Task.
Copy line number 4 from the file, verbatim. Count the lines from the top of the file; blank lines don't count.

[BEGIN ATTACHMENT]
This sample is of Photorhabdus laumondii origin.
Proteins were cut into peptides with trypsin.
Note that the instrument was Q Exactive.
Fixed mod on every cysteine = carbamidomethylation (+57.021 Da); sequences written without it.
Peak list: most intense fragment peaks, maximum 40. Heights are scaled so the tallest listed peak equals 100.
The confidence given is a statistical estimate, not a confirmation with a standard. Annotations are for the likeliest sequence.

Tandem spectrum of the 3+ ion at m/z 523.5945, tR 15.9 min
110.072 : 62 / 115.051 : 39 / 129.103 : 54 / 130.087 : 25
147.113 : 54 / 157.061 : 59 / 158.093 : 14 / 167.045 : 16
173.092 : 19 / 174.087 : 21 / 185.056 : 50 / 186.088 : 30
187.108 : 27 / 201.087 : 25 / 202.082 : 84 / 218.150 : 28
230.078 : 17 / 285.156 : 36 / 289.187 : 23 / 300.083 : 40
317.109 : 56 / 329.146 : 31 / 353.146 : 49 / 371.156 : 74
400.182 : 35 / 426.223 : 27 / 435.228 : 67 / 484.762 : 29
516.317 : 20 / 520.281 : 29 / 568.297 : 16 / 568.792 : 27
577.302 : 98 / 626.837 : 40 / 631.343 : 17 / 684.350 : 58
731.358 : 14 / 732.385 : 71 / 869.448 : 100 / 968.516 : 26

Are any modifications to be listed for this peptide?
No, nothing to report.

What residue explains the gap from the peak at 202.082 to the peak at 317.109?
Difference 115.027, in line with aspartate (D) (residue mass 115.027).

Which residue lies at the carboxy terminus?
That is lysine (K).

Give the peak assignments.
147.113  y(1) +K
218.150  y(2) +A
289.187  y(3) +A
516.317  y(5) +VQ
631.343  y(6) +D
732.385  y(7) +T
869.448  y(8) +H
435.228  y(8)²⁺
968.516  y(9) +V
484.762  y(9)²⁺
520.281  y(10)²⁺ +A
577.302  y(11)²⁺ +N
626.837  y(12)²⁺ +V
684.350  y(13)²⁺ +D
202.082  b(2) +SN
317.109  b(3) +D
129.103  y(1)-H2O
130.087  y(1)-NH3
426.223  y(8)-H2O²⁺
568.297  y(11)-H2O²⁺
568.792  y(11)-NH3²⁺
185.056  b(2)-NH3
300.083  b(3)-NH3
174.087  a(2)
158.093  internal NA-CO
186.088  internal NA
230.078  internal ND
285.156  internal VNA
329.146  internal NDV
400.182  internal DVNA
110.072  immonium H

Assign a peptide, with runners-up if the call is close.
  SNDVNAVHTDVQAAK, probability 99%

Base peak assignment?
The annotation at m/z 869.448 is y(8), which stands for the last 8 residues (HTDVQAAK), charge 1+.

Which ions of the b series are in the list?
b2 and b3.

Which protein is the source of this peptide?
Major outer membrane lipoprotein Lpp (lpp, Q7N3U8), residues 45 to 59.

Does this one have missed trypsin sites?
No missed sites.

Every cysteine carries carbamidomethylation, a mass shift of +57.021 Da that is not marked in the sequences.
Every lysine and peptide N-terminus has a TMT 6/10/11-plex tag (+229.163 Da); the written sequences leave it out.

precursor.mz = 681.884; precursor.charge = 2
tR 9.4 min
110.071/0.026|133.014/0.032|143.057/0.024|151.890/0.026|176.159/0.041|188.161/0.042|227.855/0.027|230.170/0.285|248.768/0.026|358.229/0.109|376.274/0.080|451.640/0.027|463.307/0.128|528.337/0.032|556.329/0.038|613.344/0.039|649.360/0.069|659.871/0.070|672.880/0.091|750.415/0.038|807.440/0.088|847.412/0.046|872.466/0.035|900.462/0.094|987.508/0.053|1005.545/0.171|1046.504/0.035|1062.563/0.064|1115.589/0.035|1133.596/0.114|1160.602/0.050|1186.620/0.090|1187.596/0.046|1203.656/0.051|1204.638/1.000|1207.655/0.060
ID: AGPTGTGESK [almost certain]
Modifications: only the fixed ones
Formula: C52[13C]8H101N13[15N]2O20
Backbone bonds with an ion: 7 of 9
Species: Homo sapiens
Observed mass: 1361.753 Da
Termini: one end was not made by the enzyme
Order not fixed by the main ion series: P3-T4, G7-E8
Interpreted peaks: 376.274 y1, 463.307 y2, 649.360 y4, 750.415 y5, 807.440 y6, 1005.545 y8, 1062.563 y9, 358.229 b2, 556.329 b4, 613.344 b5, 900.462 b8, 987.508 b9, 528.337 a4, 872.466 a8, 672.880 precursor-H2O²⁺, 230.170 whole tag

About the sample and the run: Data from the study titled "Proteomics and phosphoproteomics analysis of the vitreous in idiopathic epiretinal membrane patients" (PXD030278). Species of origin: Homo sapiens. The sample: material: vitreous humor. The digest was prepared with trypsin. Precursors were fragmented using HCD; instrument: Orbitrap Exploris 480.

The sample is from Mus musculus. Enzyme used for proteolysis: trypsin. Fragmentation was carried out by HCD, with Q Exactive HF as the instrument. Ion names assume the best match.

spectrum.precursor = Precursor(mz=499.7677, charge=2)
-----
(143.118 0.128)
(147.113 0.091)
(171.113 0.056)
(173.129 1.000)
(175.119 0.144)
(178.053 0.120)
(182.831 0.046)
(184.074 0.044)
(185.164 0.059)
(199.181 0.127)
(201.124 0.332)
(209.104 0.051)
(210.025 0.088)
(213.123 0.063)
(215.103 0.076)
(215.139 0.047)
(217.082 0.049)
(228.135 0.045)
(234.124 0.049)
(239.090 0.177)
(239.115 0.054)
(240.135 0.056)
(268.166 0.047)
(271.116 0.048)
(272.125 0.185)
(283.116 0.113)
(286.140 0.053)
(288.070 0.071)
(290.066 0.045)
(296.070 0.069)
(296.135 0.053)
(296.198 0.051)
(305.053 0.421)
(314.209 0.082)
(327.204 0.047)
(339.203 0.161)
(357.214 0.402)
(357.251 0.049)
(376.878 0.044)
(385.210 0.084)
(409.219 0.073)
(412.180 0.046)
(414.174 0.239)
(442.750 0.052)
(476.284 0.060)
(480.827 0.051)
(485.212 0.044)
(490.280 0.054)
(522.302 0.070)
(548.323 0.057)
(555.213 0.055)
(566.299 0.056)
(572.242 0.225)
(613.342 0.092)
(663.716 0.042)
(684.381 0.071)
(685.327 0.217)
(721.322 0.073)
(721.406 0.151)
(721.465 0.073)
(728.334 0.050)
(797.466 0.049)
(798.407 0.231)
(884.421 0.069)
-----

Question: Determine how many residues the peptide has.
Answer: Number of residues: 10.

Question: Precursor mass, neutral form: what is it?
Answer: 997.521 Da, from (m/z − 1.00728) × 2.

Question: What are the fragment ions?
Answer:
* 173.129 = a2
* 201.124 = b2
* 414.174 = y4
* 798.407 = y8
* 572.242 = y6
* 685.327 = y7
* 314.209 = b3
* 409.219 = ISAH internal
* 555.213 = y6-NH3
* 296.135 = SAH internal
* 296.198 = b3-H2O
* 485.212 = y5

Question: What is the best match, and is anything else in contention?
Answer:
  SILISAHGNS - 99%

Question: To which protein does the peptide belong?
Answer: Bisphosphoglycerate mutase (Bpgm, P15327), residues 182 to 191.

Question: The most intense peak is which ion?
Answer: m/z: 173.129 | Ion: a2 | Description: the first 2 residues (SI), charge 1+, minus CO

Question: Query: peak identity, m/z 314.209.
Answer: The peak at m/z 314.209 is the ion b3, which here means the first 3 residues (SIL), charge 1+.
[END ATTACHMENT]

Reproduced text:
Fixed mod on every cysteine = carbamidomethylation (+57.021 Da); sequences written without it.